High on the list of the top 25 factors in traffic accidents is night driving. Your risk of being involved in a motor vehicle accident almost doubles when day changes to night. Nearly 90 percent of all decisions drivers make are based on what is seen. If your headlights aren’t delivering the light that they should, your chances of getting in an accident are increased.
With the advent of replaceable headlight lamps came acrylic headlight lenses. Because these characters are subject to UV radiation, yellowing or hazing over time is a common problem. With the haze comes a degradation in the amount of usable light your headlights produce. While plastic lenses can be replaced, it’s an expensive proposition—enter headlight restoration treatments. From pastes and polishes to physical treatments requiring an electric drill, all of them claim to make your headlights shinier and produce better light.
After the Consumer Reports testing organization tried out various products, we settled on one of its higher-rated products, the 3M headlight lens restoration kit. While the testing group suggested about a $17 price tag, we paid $23 at an AutoZone store off-the-beaten-track in California.
Sand and Smear
The 3M kit works in a way that seems counterintuitive. You start by scratching the daylights out of your headlight lenses with rough sandpaper, then work your way through finer grades of sandpaper, finally finishing the job by buffing out the lenses with rubbing compound. Before you buy the kit and undertake the process, get out your glass cleaner and towels and simply try cleaning the lenses. If that doesn’t work and you see a lot of haze or yellowing, proceed.
The first step is something we’ve already urged: a thorough cleaning of the lenses with soap and water. After that, dry off the lens and the surrounding area. The 3M kit includes a small roll of masking tape that you should use to mask around the lens. Don’t skip this part. In fact, you may want to double the layers of masking. This protects the vehicle’s paint from the process, as a slip in the sanding phase can really ruin paint in a hurry. If the vehicle has paint that is chipped, peeling, or isn’t bonding well, don’t even start. The tape could peel away the paint, leaving you with a real mess.
You’ll need an electric drill that develops 1200 to 1600 rpm, so you’ll likely be looking at a corded style drill. Any slower and the process just won’t work, and faster than 1600 rpm can damage the headlight lens. In the kit is a disc pad holder that fits in the drill chuck.
The process uses a series of two different grades of sandpaper, followed by a “Trizact” foam disc, all of which progressively sand out finer and finer. If you had any sort of see-through-ability with your lens to start with, that will vanish with the first sanding disc. You’ll sand away with the drill flat or at a slight angle, carefully and slowly moving back and forth across the lens. Hold firmly with both hands, as the disc can easily skip away and onto your vehicle paint. Ouch!
By the time you’ve worked your way through the steps and have wound up at the use of the foam disc, the lens will look about as clear as a standard household light bulb. Enter the use of the foam disc, and you’ll be heads-above if you have a spray bottle of water for the foam work. By keeping the foam disc wet and repeatedly working the lens, you’ll develop a white, slurry-like substance, and low and behold, the lens will start to clear up.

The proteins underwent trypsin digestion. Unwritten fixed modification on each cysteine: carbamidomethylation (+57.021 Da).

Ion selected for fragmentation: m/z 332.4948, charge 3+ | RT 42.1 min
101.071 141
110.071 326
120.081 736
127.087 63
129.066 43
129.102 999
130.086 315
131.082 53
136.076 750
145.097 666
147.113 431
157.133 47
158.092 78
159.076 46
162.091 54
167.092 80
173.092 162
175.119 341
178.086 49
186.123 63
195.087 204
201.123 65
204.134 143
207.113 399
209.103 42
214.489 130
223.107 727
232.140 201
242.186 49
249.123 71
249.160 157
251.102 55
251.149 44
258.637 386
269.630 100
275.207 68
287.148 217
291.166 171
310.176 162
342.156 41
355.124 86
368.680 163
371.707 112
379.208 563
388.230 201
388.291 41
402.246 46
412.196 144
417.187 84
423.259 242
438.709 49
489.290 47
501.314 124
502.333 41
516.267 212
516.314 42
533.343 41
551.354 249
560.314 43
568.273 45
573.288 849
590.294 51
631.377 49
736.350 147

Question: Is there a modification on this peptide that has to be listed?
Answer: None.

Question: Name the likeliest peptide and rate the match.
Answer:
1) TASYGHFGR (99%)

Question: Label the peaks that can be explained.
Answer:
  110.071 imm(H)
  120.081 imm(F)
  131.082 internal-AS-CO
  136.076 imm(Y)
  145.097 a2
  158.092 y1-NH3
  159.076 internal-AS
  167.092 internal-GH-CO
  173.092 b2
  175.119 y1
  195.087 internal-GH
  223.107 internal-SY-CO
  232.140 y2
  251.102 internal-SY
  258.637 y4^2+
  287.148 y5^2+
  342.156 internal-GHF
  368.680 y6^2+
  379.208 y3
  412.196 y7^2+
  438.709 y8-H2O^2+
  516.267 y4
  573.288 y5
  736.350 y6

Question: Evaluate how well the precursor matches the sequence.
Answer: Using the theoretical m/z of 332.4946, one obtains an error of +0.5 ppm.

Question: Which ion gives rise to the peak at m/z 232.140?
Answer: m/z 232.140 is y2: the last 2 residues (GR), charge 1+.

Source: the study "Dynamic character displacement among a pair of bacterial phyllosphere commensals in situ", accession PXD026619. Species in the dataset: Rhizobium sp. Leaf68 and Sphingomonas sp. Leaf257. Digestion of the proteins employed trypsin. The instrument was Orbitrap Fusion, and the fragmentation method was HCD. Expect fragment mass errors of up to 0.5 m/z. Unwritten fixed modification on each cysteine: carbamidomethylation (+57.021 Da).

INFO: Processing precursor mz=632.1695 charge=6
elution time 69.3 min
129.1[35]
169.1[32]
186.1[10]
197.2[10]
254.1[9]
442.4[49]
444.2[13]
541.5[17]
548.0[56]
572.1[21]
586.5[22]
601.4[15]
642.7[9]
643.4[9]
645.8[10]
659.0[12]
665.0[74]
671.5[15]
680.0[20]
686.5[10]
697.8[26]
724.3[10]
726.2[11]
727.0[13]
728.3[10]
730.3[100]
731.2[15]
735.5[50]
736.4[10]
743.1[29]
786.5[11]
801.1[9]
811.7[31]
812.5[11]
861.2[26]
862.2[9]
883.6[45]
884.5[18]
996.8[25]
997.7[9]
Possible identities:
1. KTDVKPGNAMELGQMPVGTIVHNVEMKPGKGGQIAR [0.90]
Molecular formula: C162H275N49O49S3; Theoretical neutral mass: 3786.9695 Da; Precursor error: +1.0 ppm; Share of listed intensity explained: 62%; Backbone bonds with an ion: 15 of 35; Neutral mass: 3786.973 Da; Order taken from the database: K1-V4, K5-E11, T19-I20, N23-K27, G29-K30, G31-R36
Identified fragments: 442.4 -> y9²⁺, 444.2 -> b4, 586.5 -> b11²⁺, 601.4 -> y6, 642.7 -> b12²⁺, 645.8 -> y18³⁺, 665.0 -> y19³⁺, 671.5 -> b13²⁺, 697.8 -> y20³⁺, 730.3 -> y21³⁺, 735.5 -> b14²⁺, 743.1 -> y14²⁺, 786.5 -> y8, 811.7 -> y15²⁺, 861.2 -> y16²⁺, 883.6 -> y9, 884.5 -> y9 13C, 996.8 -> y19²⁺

Once any coarse scratches are gone, it’s time to move up to the last part of the kit, an orange foam pad and rubbing compound. A small amount of compound is put on the pad, and before you start up the drill, you’ll want to smear the rubbing compound around on the lens. We missed that step just once and found out why you should smear first: Flying splatters of rubbing compound make a real mess! After a number of applications of rubbing compound and multiple passes of the buffer, we were ready to peel off the masking tape and clean the lens with a soft cloth.
Showroom or Safety?
The appearance of the headlights after the whole process was amazing. We had started out with a toad car that had milky-looking headlight lenses, both on the low and the high beam side. With an investment of about a half-hour and less than $25, the lenses looked incredibly better. But our concern wasn’t so much showroom finish, but safety.
What had really urged us into this trial was driving a similar model toad car six years newer than ours. The night driving in the new car was so much better in terms of road visibility. After de-hazing our vehicle, we took it on a 2,800-mile “test drive.” OK, we didn’t go on a long trip just to test the headlights, but hey, it was a good, solid test. The results were outstanding. Even on low beam, our visibility factor had increased dramatically.
While 3M warns that badly hazed lenses might require more than one kit, our vehicle must not have been so bad. We had enough sanding discs and rubbing compound left over that we were able to de-haze our tow vehicle’s lenses too. By the time we got done with two rigs, there wasn’t much left of the Trizact disc, but we’d have been happy just to have gotten one vehicle done for the price.
Russ and Tiña De Maris are authors of RV Boondocking Basics—A Guide to Living Without Hookups, which covers a full range of dry camping topics. Visit icanrv.com for more information.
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